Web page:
The global acquisition bandwagon has stalled, ever since the international credit market stumbled into a crisis in August—a crisis that could worsen in the months ahead as estimates of loan losses mount. So, we now have nothing to match the headline-grabbing deals of early 2007: Tata Steel and Corus, Hindalco and Novelis, Suzlon Energy and Repower.
That’s not surprising. In July, Café Economics had asked whether it was time to end the leveraged buyout (LBO) revelry. “The entire LBO party has been fuelled by cheap money, because interest rates have been very low in recent years?thanks to central banks across the world. In other words, LBOs have been an arbitrage between the credit markets and the market for corporate assets. You borrow from one to buy in another. The ground is now shifting below the feet of the party-goers, as borrowing costs in the credit markets have started inching up.”
The lack of easy money to fund overseas takeovers has had its expected effect. But this does not mean that Indian companies will have to stay away from global acquisitions till the loan party comes to life again.
Perhaps it is time to use another type of acquisition strategy—stock swaps, where an acquiring company uses its own shares as currency to take control of a target company. Each shareholder in the target is offered a certain amount of shares in the acquiring company in exchange for his original shares.
Here’s why this could work.
The past few months have seen a very significant shift in global valuations, as investors have come to believe that Asia is decoupling from the US. Emerging market stocks now attract better valuations than stocks in the rich countries, for perhaps the first time ever. A recent report in The Economic Times shows that the market valuation of ICICI Bank is now at par with that of Lehman Brothers, a Wall Street investment bank. State Bank of India has a higher value than Singapore’s DBS. In a few years, it is likely that many Indian companies will have market values that are more than their global competitors.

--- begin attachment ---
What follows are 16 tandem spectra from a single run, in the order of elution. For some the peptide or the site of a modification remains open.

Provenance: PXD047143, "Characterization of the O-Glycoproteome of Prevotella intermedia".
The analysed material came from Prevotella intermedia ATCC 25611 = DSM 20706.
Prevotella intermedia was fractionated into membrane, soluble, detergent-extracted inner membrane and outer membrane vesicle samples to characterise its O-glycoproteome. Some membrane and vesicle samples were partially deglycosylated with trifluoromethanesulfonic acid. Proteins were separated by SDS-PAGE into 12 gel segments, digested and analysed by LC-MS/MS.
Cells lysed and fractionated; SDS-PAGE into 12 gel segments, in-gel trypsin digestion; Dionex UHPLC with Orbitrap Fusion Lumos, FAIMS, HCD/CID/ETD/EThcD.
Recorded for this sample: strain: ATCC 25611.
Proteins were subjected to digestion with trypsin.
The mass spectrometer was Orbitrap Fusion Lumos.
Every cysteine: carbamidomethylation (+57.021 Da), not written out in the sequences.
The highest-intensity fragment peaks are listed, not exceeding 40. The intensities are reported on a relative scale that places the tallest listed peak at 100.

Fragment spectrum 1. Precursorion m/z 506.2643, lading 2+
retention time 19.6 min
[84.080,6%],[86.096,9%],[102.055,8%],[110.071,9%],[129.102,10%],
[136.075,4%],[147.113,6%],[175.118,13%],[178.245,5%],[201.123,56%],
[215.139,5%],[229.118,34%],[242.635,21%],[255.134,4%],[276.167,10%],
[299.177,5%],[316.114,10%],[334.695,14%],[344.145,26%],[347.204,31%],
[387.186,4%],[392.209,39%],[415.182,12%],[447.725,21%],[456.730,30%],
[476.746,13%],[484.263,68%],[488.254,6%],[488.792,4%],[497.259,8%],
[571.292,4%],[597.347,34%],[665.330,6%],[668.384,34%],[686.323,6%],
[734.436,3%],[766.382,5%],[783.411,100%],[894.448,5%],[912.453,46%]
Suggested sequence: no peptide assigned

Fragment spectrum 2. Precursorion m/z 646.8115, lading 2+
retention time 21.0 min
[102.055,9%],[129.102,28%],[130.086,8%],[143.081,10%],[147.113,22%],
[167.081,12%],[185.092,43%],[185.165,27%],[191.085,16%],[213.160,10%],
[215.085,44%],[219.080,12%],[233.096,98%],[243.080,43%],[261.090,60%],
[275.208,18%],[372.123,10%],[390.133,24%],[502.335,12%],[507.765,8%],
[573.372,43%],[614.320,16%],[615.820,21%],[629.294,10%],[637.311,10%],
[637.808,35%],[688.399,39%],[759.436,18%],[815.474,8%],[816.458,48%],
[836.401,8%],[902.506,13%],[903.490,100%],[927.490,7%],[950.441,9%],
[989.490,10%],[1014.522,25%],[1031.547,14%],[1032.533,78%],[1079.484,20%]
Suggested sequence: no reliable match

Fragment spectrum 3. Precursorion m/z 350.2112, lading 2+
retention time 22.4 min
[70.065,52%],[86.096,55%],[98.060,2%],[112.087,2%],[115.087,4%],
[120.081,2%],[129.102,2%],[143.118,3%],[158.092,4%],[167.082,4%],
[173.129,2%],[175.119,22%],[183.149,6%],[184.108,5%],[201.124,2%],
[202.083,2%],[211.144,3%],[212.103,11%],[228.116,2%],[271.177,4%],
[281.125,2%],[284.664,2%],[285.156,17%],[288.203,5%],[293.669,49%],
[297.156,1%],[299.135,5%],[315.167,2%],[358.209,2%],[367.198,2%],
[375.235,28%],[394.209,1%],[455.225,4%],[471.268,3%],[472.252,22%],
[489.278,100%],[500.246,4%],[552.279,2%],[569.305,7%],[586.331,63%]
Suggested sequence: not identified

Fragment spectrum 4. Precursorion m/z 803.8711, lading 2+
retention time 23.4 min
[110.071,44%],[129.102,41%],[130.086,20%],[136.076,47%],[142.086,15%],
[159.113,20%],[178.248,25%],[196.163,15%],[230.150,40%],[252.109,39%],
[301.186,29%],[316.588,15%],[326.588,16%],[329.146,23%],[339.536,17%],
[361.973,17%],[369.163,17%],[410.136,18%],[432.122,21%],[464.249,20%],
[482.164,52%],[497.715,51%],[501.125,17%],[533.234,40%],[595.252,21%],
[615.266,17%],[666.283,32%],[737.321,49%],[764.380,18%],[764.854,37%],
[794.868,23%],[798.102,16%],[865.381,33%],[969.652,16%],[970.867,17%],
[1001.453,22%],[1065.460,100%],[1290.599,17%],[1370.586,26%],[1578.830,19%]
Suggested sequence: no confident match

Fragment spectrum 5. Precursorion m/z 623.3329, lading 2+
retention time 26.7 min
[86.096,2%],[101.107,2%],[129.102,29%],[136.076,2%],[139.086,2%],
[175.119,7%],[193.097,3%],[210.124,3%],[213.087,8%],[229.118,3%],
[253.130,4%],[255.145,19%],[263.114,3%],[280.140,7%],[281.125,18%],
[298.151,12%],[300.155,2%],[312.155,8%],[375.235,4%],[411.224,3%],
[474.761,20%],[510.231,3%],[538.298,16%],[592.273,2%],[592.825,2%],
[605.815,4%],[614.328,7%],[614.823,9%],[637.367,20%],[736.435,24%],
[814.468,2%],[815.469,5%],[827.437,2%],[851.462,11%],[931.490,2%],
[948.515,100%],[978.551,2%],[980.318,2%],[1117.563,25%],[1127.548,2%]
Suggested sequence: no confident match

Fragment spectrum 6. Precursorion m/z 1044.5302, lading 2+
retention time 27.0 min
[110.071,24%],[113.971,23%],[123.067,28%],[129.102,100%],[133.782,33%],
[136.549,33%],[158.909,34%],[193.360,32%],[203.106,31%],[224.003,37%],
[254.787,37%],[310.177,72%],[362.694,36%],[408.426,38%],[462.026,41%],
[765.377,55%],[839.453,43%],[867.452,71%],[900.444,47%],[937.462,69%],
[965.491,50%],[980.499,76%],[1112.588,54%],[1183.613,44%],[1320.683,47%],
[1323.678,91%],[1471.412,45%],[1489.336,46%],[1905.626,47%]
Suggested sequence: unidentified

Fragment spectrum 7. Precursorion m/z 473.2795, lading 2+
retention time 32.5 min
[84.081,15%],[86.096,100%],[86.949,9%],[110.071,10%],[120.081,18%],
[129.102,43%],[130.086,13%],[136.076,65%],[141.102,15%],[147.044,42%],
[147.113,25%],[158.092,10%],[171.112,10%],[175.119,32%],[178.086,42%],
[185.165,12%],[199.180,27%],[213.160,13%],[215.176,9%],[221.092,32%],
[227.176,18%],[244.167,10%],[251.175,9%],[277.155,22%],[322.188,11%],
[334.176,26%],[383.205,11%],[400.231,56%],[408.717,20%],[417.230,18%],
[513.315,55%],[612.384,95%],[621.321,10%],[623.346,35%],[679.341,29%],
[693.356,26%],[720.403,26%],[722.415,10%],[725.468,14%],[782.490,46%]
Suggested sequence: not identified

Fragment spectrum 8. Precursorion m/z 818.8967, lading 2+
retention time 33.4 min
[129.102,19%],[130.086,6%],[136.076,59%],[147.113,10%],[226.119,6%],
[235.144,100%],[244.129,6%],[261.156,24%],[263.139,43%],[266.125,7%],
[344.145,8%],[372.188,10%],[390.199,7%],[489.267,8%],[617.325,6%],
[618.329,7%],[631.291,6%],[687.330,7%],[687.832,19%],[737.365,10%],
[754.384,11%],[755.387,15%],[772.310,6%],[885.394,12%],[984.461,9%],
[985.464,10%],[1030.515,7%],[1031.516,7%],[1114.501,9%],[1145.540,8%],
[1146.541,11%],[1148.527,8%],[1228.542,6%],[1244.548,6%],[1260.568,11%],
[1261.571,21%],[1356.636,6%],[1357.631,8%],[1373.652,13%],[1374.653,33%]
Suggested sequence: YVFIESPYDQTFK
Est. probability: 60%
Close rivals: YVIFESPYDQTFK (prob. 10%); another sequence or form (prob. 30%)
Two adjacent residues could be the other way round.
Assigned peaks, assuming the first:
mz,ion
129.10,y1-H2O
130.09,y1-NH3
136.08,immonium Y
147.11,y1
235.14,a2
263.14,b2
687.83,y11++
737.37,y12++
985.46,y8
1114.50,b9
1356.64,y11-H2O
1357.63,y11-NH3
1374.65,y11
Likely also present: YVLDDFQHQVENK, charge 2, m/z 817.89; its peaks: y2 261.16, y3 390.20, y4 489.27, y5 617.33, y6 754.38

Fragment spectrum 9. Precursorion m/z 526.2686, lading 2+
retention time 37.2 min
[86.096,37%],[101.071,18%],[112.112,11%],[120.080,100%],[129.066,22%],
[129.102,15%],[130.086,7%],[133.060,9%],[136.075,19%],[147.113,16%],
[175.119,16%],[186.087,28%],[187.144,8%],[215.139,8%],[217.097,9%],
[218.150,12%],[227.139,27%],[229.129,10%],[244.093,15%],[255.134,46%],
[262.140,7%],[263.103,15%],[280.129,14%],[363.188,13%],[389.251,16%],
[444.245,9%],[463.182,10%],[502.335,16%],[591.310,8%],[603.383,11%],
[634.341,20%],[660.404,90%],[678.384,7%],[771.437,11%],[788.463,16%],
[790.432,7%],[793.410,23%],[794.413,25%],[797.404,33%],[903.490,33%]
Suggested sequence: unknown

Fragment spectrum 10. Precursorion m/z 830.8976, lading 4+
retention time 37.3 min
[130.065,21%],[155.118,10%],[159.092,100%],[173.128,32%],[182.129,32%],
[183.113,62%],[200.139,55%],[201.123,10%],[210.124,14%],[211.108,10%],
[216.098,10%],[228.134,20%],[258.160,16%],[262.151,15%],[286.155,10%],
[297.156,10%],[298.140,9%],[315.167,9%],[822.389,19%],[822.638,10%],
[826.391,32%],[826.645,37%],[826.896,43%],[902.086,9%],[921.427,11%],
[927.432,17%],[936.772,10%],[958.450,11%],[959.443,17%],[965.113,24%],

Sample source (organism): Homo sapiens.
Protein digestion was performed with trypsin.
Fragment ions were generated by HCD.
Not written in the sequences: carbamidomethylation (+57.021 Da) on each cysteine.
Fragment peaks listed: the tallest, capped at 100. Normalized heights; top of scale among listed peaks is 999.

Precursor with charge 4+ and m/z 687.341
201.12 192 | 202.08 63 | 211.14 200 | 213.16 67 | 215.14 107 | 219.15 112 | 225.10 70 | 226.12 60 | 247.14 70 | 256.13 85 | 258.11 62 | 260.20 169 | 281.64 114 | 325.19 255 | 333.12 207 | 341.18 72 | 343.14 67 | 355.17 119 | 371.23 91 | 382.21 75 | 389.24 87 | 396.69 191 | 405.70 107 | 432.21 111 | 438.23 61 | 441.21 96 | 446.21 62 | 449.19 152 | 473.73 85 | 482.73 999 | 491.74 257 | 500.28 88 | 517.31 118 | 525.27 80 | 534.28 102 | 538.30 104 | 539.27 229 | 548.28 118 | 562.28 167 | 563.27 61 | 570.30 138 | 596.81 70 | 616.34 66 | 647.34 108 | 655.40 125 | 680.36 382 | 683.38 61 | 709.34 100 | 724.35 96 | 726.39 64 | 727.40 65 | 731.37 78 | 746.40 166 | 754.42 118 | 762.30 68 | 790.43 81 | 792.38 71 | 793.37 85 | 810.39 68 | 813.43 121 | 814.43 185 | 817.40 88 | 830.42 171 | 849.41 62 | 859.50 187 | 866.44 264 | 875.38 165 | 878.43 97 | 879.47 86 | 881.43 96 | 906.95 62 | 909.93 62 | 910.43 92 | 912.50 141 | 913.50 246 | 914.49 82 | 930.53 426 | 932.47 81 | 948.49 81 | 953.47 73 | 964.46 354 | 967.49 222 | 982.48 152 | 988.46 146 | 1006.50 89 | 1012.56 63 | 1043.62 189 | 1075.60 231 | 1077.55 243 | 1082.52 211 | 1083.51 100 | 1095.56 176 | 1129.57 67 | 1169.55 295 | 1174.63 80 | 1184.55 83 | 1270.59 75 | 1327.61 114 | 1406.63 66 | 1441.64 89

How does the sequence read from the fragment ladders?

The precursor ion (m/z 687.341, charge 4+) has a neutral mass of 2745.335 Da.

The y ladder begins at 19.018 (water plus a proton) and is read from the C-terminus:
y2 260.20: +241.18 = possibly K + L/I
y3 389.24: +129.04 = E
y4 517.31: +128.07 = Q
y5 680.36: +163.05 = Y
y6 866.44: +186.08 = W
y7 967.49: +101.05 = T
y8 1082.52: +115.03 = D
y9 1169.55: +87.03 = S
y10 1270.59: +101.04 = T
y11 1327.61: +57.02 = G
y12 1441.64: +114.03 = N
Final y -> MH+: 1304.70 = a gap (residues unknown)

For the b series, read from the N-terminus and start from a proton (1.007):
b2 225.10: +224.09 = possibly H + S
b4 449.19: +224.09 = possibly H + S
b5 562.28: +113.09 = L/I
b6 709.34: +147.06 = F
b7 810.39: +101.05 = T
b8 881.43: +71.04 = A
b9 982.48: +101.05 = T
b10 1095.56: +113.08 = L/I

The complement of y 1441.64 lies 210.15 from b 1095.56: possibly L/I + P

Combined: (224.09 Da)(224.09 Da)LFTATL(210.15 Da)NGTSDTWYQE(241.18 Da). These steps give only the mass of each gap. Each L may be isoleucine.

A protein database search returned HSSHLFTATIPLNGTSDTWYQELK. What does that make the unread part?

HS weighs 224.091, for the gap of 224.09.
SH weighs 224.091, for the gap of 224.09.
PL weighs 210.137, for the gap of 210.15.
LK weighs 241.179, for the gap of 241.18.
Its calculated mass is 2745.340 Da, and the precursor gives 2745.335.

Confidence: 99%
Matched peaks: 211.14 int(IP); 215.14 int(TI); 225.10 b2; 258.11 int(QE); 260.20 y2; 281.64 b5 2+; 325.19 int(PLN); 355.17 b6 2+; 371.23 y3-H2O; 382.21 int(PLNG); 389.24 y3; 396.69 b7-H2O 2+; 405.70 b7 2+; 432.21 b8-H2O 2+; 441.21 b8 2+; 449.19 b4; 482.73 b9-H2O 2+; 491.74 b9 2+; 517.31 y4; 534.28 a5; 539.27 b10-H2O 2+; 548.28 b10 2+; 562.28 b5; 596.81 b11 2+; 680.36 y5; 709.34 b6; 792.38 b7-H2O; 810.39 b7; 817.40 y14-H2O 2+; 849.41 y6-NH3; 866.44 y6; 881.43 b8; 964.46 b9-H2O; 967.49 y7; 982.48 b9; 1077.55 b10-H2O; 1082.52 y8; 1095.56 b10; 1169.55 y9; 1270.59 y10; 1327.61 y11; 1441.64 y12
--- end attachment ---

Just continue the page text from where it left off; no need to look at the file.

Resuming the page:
More generally, the MSCI index for emerging market stocks has a trailing price-earnings multiple that is 12% higher than that for developed markets. And this could widen. The Economist says that CLSA strategist Christopher Woods expects the forward price-earnings multiple of shares in emerging Asia to “peak at twice America’s”. Though the two sets of figures are not strictly comparable, you can get the general idea. Investors seem to be ready to pay far more for every dollar of profits in emerging markets, compared with what they will pay for American profits.
And given the fact that economic growth in our part of the world is most likely going to be far quicker than that in the US, Japan and Europe, it is not unrealistic to expect emerging market companies to play catch up with their rich-world peers. China has already caught up, though this is also because of its irrationally exuberant stock market. Petro China was briefly valued at a trillion dollars, making it the world’s most valuable company. And Industrial & Commercial Bank of China (ICBC) has a market value more than that of Bank of America.
It’s all about the price of acquisition currency. LBOs and cash deals had a good run over the past few years because of the low price of global credit. Stock swaps could be the next big thing because of the high price of emerging market shares. Companies that have higher valuations need to offer fewer of their shares in exchange during an acquisition. You get more for less.
But there is a problem. Business families control many emerging market groups. A stock swap will dilute their control, as the investor base widens. To the extent that control matters, business families in Asia (including India) have little incentive to go in for this variety of acquisitions.
Mittal Steel had used a combination of cash and stock offers to buy Arcelor in 2006. One reason this was possible is that the Mittal family owned 88% of Mittal Steel before the Arcelor acquisition. Their holding in ArcelorMittal, the new merged entity, is down to 49.4%, enough to maintain control.
There are undoubtedly many Indian companies where the controlling family owns a large chunk of the share capital—DLF, Wipro and TCS, for example. Then there are the cases such as ICICI Bank and HDFC, where ownership is widely distributed and the top management does not come from a “family”. But a majority of Indian companies do not fall into either of these categories, and will find it difficult to do large stock-swap mergers without putting management control under threat.
So how will Indian companies that have an acquisition opportunity respond—by going in for a stock-swap acquisition or preferring to maintain tight control? It’s an interesting choice.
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